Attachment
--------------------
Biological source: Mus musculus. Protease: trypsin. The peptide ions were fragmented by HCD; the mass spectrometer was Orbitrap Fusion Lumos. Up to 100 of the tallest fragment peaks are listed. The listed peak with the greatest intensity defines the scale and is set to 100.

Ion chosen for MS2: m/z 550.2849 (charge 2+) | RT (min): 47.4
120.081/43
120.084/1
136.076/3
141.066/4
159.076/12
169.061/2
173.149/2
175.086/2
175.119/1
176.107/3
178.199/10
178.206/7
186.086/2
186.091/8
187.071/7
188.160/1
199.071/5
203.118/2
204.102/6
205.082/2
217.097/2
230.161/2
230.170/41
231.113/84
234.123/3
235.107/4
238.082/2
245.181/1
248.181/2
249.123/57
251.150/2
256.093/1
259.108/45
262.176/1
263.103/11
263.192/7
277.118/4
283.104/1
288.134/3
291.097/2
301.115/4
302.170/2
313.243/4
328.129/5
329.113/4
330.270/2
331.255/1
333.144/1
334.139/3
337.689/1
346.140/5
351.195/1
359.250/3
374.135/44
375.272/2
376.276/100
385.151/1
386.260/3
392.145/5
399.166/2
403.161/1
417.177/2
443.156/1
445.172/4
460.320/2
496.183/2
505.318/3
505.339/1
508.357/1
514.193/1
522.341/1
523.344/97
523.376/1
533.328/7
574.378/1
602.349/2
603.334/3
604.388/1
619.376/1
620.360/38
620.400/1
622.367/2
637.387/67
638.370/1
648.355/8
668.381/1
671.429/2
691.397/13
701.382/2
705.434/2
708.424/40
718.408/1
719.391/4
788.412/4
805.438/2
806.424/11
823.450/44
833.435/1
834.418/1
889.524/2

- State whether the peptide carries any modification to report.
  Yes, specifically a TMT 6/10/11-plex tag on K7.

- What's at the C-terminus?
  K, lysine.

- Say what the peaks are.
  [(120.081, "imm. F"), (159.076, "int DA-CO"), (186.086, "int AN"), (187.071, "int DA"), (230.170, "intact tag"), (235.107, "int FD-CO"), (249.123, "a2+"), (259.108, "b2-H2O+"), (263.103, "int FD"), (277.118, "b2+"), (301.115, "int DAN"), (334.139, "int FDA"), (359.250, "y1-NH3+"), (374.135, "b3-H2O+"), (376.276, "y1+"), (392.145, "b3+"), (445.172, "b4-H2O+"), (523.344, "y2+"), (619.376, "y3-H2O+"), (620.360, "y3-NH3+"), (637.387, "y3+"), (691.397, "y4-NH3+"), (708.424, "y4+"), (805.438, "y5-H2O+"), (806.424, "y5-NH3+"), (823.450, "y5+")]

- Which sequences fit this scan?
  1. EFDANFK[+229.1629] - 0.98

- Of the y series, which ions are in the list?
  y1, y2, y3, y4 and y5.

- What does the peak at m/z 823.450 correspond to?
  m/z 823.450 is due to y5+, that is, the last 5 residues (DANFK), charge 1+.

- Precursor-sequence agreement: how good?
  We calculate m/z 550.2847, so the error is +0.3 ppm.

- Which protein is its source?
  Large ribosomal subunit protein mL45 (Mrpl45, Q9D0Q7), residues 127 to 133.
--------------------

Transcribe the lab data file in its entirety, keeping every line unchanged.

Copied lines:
Biological source: Mus musculus. Protease: trypsin. The peptide ions were fragmented by HCD; the mass spectrometer was Orbitrap Fusion Lumos. Up to 100 of the tallest fragment peaks are listed. The listed peak with the greatest intensity defines the scale and is set to 100.

Ion chosen for MS2: m/z 550.2849 (charge 2+) | RT (min): 47.4
120.081/43
120.084/1
136.076/3
141.066/4
159.076/12
169.061/2
173.149/2
175.086/2
175.119/1
176.107/3
178.199/10
178.206/7
186.086/2
186.091/8
187.071/7
188.160/1
199.071/5
203.118/2
204.102/6
205.082/2
217.097/2
230.161/2
230.170/41
231.113/84
234.123/3
235.107/4
238.082/2
245.181/1
248.181/2
249.123/57
251.150/2
256.093/1
259.108/45
262.176/1
263.103/11
263.192/7
277.118/4
283.104/1
288.134/3
291.097/2
301.115/4
302.170/2
313.243/4
328.129/5
329.113/4
330.270/2
331.255/1
333.144/1
334.139/3
337.689/1
346.140/5
351.195/1
359.250/3
374.135/44
375.272/2
376.276/100
385.151/1
386.260/3
392.145/5
399.166/2
403.161/1
417.177/2
443.156/1
445.172/4
460.320/2
496.183/2
505.318/3
505.339/1
508.357/1
514.193/1
522.341/1
523.344/97
523.376/1
533.328/7
574.378/1
602.349/2
603.334/3
604.388/1
619.376/1
620.360/38
620.400/1
622.367/2
637.387/67
638.370/1
648.355/8
668.381/1
671.429/2
691.397/13
701.382/2
705.434/2
708.424/40
718.408/1
719.391/4
788.412/4
805.438/2
806.424/11
823.450/44
833.435/1
834.418/1
889.524/2

- State whether the peptide carries any modification to report.
  Yes, specifically a TMT 6/10/11-plex tag on K7.

- What's at the C-terminus?
  K, lysine.

- Say what the peaks are.
  [(120.081, "imm. F"), (159.076, "int DA-CO"), (186.086, "int AN"), (187.071, "int DA"), (230.170, "intact tag"), (235.107, "int FD-CO"), (249.123, "a2+"), (259.108, "b2-H2O+"), (263.103, "int FD"), (277.118, "b2+"), (301.115, "int DAN"), (334.139, "int FDA"), (359.250, "y1-NH3+"), (374.135, "b3-H2O+"), (376.276, "y1+"), (392.145, "b3+"), (445.172, "b4-H2O+"), (523.344, "y2+"), (619.376, "y3-H2O+"), (620.360, "y3-NH3+"), (637.387, "y3+"), (691.397, "y4-NH3+"), (708.424, "y4+"), (805.438, "y5-H2O+"), (806.424, "y5-NH3+"), (823.450, "y5+")]

- Which sequences fit this scan?
  1. EFDANFK[+229.1629] - 0.98

- Of the y series, which ions are in the list?
  y1, y2, y3, y4 and y5.

- What does the peak at m/z 823.450 correspond to?
  m/z 823.450 is due to y5+, that is, the last 5 residues (DANFK), charge 1+.

- Precursor-sequence agreement: how good?
  We calculate m/z 550.2847, so the error is +0.3 ppm.

- Which protein is its source?
  Large ribosomal subunit protein mL45 (Mrpl45, Q9D0Q7), residues 127 to 133.